The street dance having been planned
for June 4th, by member# of the city
The Georgia Power Company who
have given the lights to the city will
assist in the celebration with tb°ir
hand from Atlanta. Thp Power Com
pany musicians will come down in a
big truck and will he the guests of
the city while here.
The public is expected to take part
in the celebration which is being
planned by Mayor Pennington .and
Mr. M. L. Curry. A block in the
business section will he roped off for
the dancing and a gala occasion is
expected to grow c::t cf the celebra-
EXECUTIVE COMMITTEE MEETS
SATURDAY TO PUN FOR
Chairman Stembridge Calls Meetia
At Court House At 11:00 O’clock
Entry for State House Offices
The Baldwin county democrat!
Executive Committee will meet Sal
urday morning at 11 o'clock at th
court house, according to Secretary
Ingram who issued notices to the
mi‘tee members following a call by
Chairman W. W. Stembridge.
The committee will adopt all rules
and make plans for ibc primary that
has been set for Sept. 12th, by the
Democratic Executive Committee of
the state. Entrance fceB for all
candidates will be set and other husi-
The members of the committee
105;h District. J. H. Underwood, S.
115 District, T. E. Pugh and Gor
318, M. E. Webb and R. H. Lnw-
319th M. E. Webb and R. H. Law-
320th, Dr. Richard Binion, J. C.
Ingram and Bart Wilson.
321st, W. W. Stembridge and E.
322nd, C. R. Torrance and T. A.
1714th, A. N. Allei. and J. W.
Twesty-two Young Ladies’ Receive
Diplomas From High School.
Twenty-two Milledceville Kiri,
•re awarded their diplomas Wednes
day night froln the Peabody High
School, bringing to .a close the twen-
ty-srvenih annual commencement of
the High School of the college.
Rev. John F. Yarbrough pastor of
the First Methodist church, deliver
ed the literary address to the class.
He congratulateed the young ladies
on the completion of the first step
in their education and gave them
much sound advice.
Miss L. R. G. Burfeitt, principal of
the High School, presented the young
lady graduates with their diplomas.
Dr. J. L. Beeson also made a brief
speech to the class.
Miss Elizabeth Paschal, the first
honor graduate of the class delivered
the valedictory address and Miss Mil
dred Vcatch made the salutatory ad
dress, Miss Nell Coleman read an
essay on Alexander Stevens. All
three of these papers were splendidly
The members of the class are:
Antoinette Arnold, Dorothy Barr,
Mildred Bnumgartel, Bess Bell, Thel
ma Coleman, Nell Coleman, Lucile
Darden, Lucy Davis, Mary Eberhart,
Catherine Gilman, Myrtlce Gilman,
Margaret Grimes, Cnrol Jordan,
Marie McCombs, Geneva McMillan,
Elizabeth Paschal, Marteal Smith,
Mary Frances Smith, Eva Simpson,
Ella • Thompson, Elizabeth Tucker,
Mildred Vcatch and Rosa Young-
Rev. George B. Thompson will de
liver the Litarary address to the
members of the graduating class of
Sparta High School next Tuesday
evening. He will preach the com
mencement sermon to the graduates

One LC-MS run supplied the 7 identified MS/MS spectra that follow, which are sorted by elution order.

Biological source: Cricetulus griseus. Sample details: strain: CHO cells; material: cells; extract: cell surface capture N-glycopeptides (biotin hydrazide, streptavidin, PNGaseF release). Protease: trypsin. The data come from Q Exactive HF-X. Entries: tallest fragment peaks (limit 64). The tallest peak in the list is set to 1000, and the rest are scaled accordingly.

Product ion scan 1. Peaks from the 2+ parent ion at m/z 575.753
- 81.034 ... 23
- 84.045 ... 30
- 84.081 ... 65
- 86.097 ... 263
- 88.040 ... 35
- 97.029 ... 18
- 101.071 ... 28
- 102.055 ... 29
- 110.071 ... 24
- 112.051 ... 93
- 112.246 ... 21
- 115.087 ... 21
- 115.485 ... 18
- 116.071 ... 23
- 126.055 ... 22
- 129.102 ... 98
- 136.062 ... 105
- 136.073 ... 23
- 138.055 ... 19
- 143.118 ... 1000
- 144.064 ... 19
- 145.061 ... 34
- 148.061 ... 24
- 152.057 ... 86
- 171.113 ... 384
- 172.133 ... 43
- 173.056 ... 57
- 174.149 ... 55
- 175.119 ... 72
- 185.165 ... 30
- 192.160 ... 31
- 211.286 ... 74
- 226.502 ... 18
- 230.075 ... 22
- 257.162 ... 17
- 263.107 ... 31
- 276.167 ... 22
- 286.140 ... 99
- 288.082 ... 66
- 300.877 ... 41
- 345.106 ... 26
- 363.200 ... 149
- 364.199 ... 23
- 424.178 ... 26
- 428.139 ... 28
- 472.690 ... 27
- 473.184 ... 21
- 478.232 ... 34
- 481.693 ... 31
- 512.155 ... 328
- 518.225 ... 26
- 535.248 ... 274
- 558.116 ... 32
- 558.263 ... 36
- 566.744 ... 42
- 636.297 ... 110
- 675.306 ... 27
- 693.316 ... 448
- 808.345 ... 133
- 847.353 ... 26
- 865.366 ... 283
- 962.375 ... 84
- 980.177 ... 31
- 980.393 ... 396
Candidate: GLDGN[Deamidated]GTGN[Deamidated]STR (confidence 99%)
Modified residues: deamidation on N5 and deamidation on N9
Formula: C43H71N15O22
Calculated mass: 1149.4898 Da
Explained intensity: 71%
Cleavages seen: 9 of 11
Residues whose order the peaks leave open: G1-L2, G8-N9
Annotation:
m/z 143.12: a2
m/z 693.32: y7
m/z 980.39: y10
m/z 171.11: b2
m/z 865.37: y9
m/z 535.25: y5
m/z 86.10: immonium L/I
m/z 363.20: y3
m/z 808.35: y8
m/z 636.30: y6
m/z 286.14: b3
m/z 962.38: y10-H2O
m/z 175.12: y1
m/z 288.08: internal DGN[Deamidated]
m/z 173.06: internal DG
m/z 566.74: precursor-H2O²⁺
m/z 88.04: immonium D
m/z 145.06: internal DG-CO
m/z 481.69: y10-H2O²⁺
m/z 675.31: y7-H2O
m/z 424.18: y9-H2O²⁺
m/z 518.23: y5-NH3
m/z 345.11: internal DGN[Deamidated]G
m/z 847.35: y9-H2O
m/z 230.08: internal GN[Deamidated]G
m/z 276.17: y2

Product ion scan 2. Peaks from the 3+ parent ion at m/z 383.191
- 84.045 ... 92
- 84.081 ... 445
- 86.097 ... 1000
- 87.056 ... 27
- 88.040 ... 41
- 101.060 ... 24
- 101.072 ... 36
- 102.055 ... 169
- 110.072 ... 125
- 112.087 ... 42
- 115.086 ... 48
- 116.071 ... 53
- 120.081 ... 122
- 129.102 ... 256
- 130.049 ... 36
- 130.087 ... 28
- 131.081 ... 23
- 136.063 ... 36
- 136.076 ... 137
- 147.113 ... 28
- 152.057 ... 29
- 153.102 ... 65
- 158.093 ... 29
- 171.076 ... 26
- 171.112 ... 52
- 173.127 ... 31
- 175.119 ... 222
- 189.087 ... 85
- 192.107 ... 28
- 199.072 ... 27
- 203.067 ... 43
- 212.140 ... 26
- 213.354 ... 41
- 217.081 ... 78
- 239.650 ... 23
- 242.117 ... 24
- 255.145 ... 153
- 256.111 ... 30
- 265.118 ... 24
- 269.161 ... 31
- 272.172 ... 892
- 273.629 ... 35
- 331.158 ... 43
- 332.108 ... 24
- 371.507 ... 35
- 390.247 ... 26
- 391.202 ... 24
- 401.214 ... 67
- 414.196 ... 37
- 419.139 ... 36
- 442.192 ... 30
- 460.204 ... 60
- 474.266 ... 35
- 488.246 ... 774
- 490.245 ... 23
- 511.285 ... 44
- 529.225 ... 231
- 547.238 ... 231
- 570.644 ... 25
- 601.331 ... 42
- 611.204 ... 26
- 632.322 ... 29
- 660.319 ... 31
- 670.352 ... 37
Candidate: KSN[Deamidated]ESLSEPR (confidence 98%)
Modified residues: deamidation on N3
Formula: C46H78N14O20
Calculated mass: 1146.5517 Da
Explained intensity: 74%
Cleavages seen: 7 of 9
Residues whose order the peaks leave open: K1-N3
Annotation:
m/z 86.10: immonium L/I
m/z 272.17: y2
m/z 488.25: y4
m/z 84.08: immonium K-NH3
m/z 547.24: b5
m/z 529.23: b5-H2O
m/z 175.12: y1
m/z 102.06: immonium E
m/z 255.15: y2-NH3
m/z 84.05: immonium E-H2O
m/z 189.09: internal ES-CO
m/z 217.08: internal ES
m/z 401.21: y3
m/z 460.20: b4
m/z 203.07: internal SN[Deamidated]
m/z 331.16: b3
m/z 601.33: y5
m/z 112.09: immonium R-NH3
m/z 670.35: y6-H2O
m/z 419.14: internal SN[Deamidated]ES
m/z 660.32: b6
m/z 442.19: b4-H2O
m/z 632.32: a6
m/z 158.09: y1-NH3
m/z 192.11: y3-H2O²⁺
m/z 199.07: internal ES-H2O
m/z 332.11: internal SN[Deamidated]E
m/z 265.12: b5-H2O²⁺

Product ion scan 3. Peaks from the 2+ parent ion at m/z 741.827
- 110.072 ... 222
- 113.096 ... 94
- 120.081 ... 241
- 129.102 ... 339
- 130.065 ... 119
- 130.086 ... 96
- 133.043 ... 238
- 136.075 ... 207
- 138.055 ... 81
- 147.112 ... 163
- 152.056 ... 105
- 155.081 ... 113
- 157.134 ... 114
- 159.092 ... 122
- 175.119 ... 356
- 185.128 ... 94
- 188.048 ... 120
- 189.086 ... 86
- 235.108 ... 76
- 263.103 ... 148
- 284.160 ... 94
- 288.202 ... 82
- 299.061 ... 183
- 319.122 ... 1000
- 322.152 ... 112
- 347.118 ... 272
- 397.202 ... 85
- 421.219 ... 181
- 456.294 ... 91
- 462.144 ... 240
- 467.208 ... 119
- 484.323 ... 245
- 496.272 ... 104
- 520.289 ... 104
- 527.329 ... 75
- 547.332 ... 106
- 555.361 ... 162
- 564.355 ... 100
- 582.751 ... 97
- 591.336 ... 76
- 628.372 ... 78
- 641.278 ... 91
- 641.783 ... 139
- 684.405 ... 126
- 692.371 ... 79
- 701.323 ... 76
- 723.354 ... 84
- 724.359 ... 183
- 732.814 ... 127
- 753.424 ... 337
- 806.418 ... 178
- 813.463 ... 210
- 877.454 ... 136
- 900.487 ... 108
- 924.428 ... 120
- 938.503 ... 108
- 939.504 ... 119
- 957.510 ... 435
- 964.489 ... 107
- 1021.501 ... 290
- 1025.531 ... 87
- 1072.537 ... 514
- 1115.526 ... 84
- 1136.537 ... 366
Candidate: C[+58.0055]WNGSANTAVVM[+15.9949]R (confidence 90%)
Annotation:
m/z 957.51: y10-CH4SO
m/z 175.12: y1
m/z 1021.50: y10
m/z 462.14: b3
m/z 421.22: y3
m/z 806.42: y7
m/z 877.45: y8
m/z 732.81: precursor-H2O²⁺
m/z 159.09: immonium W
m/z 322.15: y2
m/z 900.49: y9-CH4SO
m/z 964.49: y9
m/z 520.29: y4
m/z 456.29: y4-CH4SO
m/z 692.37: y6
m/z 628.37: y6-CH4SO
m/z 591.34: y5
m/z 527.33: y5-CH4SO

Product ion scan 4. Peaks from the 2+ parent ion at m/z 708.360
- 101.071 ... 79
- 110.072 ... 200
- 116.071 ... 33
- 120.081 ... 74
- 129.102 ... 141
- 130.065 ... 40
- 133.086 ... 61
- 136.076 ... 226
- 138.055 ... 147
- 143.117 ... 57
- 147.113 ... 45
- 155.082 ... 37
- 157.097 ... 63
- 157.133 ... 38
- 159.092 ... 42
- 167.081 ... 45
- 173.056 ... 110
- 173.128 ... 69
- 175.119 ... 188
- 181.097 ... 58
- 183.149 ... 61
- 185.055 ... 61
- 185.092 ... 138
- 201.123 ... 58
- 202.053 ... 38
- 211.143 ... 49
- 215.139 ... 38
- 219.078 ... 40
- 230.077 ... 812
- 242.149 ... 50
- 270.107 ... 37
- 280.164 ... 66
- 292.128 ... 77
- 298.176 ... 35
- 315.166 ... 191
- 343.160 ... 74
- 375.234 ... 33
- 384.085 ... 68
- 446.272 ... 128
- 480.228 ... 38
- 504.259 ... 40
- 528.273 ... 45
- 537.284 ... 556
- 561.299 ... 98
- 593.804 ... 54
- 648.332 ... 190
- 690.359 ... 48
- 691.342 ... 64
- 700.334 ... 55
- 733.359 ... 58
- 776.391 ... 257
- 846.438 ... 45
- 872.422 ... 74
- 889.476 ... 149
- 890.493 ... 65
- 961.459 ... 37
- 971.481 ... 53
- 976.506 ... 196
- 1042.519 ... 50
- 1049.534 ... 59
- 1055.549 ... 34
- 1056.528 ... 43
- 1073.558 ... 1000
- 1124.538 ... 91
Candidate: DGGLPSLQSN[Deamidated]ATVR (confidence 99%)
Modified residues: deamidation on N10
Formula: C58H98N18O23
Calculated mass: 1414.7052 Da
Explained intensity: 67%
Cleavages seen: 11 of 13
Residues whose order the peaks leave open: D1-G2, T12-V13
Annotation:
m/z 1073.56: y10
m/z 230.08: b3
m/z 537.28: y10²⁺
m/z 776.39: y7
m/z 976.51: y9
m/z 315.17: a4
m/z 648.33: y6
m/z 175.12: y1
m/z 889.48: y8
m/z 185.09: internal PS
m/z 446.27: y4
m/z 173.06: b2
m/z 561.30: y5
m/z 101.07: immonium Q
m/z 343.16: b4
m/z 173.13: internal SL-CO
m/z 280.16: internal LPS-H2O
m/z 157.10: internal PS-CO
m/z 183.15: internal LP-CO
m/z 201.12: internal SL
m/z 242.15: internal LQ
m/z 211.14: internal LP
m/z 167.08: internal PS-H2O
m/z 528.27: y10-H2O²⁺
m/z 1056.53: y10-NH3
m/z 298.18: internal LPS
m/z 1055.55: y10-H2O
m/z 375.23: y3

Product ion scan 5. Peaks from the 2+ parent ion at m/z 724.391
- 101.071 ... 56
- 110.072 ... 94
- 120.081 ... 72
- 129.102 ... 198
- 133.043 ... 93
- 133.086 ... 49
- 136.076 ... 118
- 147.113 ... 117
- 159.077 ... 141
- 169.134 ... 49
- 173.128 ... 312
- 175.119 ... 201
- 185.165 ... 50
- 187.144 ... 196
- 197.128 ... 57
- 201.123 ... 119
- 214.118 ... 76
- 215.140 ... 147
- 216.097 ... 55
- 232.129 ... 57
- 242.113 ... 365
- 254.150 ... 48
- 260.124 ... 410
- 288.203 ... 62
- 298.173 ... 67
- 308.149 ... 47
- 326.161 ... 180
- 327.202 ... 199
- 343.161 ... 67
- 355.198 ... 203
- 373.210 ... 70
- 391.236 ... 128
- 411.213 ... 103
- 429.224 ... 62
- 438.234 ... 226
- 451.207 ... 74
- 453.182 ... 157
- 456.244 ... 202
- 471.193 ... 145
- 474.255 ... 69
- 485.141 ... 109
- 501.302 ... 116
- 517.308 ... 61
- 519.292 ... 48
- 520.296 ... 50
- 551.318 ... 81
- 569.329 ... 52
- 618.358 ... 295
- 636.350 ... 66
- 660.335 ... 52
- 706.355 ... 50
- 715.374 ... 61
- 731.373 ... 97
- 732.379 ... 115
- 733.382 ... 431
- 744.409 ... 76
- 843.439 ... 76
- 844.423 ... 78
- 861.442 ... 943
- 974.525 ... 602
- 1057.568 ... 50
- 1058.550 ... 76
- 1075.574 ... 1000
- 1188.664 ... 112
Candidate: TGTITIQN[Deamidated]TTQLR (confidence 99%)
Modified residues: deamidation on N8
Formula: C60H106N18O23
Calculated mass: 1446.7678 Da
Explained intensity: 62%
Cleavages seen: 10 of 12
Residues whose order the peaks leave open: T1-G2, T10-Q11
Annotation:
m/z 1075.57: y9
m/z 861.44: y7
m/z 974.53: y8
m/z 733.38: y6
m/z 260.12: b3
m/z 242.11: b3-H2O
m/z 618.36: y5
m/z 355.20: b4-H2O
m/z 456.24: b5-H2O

of Katonton High next Sunday morn
Mr. Thompson i« a scholarly speak
er and will deliver an interest speech
on both occasions.
The poultry sale held Wednesday
was interfered with by the rain. The
total amount of poultry sold was 1020
pounds for which 2204.16 were
realized. Heavy hen# brought 21
cents per pound, and fryers 32 cents
There will not be any services held
at the Methodist church Sunday
morning, but the evening services will
be held at 8:30 o’clock.
The pastor. Rev. J. F. Yarbrough
has announced that nt that time dele
gate's will he elected lo the district
conference, which convenes at Con
yers the latter part of June.
NEW MANAGER NAMED FOR AAP
Mr. A. N. Danner, of Macon, was
placed in charge of the Atlantic tc
; Pacific Tea Company here Tuesday
] of this week, succeeding Mr. O. H.
| Herndon, who has been connected
1 with the company here several years.
J Mr. Herndon wns given no reason
' for the change, Tea store officials
' checking him out without notice ac-
I cording to Mr. Herndon,
i Mr. Danner has been a successful
I manager for several years and comes
I to Milledgeville highly recommended.
The Farmers Club met Saturday
at the home of Col. Jos. K. Pottle
with one hundred per cent member
ship in attendance. Crop condition#
were discussed, and a business meet
ing held. The members were served
n most elegant dinner by Mrs. Pot
tle. assisted by Mrs. W. P. Berry.
The dinner consisted of the most
tempting viands, nnd was most taste-
ly served. Never was the fellowship
of the club more throughly realized
HEAVY RAINS THIS WEEK
Today Thursday is dear and the
sun is shining. This is the first clear
day this week. There were heavy
down pour# of rain Monday. Tues
day and Wednesday, showers falling
both during the day and night. It
U estimated that the total amount of
rain reached four inches. Hail fell
in some sections of the county Tues
day afternoon, streams of the county
Have overflowed their banka.
A dark and foreboding cloud'
swept over the city Sautrday after
noon about dusk, bringing wind
thunder and lightning and rain. The
velocity of the wind reached cyclonic
proportions, and caused the crowd in
the business section to scatter and
hunt safety. In some sections of the
city limbs were blown from the trees,
a number of telephones were put out
There was a heavy down pour of
rain Monday night, while the per
formance at the Chautauqua tent
was in progress. The Iqrge crowd
prerent was some what alarmed by
the electric storm, which accompanied
it, but quietly witnessed the perfor
mance. The rain continued after the
conclusion of the show, and the crowd
had to brave the weather while re
turning to their homes.
Later in the night there was an
other downpour of rain.
The Union Recorder is requested
by the authorities of G. M. C. to
state that tfcs dances advertiaod as
G. M. C.
Succeeds Fatter G. M. C. Board
Who Resign, Dae To II Health.
Board Organised For Year.
Col. Marion Allen, prominent at
torney, wns named to succeed his
father on the Board of Trustees of
G. M. C., following the resignation of
Judge Allen due to ill health several
Col. Allen is a graduate of the
Military School and has accepted the
honor and was formerly sworn into
office the past week.
Judge Allen was chairman of the
Board of Trustees and has been a
member of the board for more than
a quarter of a century. He has been
a potent factor in the school's pro-
lfr. R. B. Moore eras named chair
man of the board to anccoed Judge
Allen and Mr. Chat WUtfMd was
named vice-chairman awaedlag Mr.